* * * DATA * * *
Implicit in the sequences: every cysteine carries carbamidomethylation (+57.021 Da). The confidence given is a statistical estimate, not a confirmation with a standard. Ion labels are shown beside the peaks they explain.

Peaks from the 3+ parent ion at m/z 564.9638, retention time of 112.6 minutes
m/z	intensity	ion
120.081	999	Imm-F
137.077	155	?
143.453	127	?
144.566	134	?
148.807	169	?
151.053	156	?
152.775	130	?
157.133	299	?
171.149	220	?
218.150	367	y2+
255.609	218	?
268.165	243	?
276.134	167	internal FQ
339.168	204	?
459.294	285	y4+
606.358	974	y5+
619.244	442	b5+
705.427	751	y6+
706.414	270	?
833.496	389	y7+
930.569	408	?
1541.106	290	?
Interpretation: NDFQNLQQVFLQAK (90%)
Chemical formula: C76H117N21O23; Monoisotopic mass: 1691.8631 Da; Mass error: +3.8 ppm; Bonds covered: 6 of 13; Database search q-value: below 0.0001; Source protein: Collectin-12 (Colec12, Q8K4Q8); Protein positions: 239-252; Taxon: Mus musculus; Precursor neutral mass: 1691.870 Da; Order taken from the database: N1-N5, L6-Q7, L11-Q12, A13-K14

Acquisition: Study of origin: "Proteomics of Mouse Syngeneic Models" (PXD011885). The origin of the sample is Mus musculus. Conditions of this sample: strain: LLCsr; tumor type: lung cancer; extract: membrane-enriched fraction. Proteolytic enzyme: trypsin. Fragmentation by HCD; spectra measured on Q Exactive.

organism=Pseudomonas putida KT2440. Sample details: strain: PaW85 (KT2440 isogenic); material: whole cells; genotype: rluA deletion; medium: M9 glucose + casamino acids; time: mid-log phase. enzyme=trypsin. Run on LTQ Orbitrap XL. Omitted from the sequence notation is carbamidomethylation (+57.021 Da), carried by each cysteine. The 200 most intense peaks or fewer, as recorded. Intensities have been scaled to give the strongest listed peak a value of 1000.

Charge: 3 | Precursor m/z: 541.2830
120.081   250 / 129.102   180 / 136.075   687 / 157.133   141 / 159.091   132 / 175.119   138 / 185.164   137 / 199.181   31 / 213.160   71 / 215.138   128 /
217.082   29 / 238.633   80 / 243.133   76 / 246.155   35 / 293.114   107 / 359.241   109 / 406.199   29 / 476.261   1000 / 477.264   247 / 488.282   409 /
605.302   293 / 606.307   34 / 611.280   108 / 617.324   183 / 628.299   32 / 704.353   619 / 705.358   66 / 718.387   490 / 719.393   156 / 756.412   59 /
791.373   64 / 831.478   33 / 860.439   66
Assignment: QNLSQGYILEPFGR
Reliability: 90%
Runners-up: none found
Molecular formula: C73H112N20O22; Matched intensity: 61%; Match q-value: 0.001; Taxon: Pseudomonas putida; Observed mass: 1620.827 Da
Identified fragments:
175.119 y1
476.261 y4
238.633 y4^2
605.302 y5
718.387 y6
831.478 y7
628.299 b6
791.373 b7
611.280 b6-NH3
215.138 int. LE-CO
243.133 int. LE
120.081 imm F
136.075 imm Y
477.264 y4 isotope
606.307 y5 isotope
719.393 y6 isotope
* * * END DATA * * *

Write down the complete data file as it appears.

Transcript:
Implicit in the sequences: every cysteine carries carbamidomethylation (+57.021 Da). The confidence given is a statistical estimate, not a confirmation with a standard. Ion labels are shown beside the peaks they explain.

Peaks from the 3+ parent ion at m/z 564.9638, retention time of 112.6 minutes
m/z	intensity	ion
120.081	999	Imm-F
137.077	155	?
143.453	127	?
144.566	134	?
148.807	169	?
151.053	156	?
152.775	130	?
157.133	299	?
171.149	220	?
218.150	367	y2+
255.609	218	?
268.165	243	?
276.134	167	internal FQ
339.168	204	?
459.294	285	y4+
606.358	974	y5+
619.244	442	b5+
705.427	751	y6+
706.414	270	?
833.496	389	y7+
930.569	408	?
1541.106	290	?
Interpretation: NDFQNLQQVFLQAK (90%)
Chemical formula: C76H117N21O23; Monoisotopic mass: 1691.8631 Da; Mass error: +3.8 ppm; Bonds covered: 6 of 13; Database search q-value: below 0.0001; Source protein: Collectin-12 (Colec12, Q8K4Q8); Protein positions: 239-252; Taxon: Mus musculus; Precursor neutral mass: 1691.870 Da; Order taken from the database: N1-N5, L6-Q7, L11-Q12, A13-K14

Acquisition: Study of origin: "Proteomics of Mouse Syngeneic Models" (PXD011885). The origin of the sample is Mus musculus. Conditions of this sample: strain: LLCsr; tumor type: lung cancer; extract: membrane-enriched fraction. Proteolytic enzyme: trypsin. Fragmentation by HCD; spectra measured on Q Exactive.

organism=Pseudomonas putida KT2440. Sample details: strain: PaW85 (KT2440 isogenic); material: whole cells; genotype: rluA deletion; medium: M9 glucose + casamino acids; time: mid-log phase. enzyme=trypsin. Run on LTQ Orbitrap XL. Omitted from the sequence notation is carbamidomethylation (+57.021 Da), carried by each cysteine. The 200 most intense peaks or fewer, as recorded. Intensities have been scaled to give the strongest listed peak a value of 1000.

Charge: 3 | Precursor m/z: 541.2830
120.081   250 / 129.102   180 / 136.075   687 / 157.133   141 / 159.091   132 / 175.119   138 / 185.164   137 / 199.181   31 / 213.160   71 / 215.138   128 /
217.082   29 / 238.633   80 / 243.133   76 / 246.155   35 / 293.114   107 / 359.241   109 / 406.199   29 / 476.261   1000 / 477.264   247 / 488.282   409 /
605.302   293 / 606.307   34 / 611.280   108 / 617.324   183 / 628.299   32 / 704.353   619 / 705.358   66 / 718.387   490 / 719.393   156 / 756.412   59 /
791.373   64 / 831.478   33 / 860.439   66
Assignment: QNLSQGYILEPFGR
Reliability: 90%
Runners-up: none found
Molecular formula: C73H112N20O22; Matched intensity: 61%; Match q-value: 0.001; Taxon: Pseudomonas putida; Observed mass: 1620.827 Da
Identified fragments:
175.119 y1
476.261 y4
238.633 y4^2
605.302 y5
718.387 y6
831.478 y7
628.299 b6
791.373 b7
611.280 b6-NH3
215.138 int. LE-CO
243.133 int. LE
120.081 imm F
136.075 imm Y
477.264 y4 isotope
606.307 y5 isotope
719.393 y6 isotope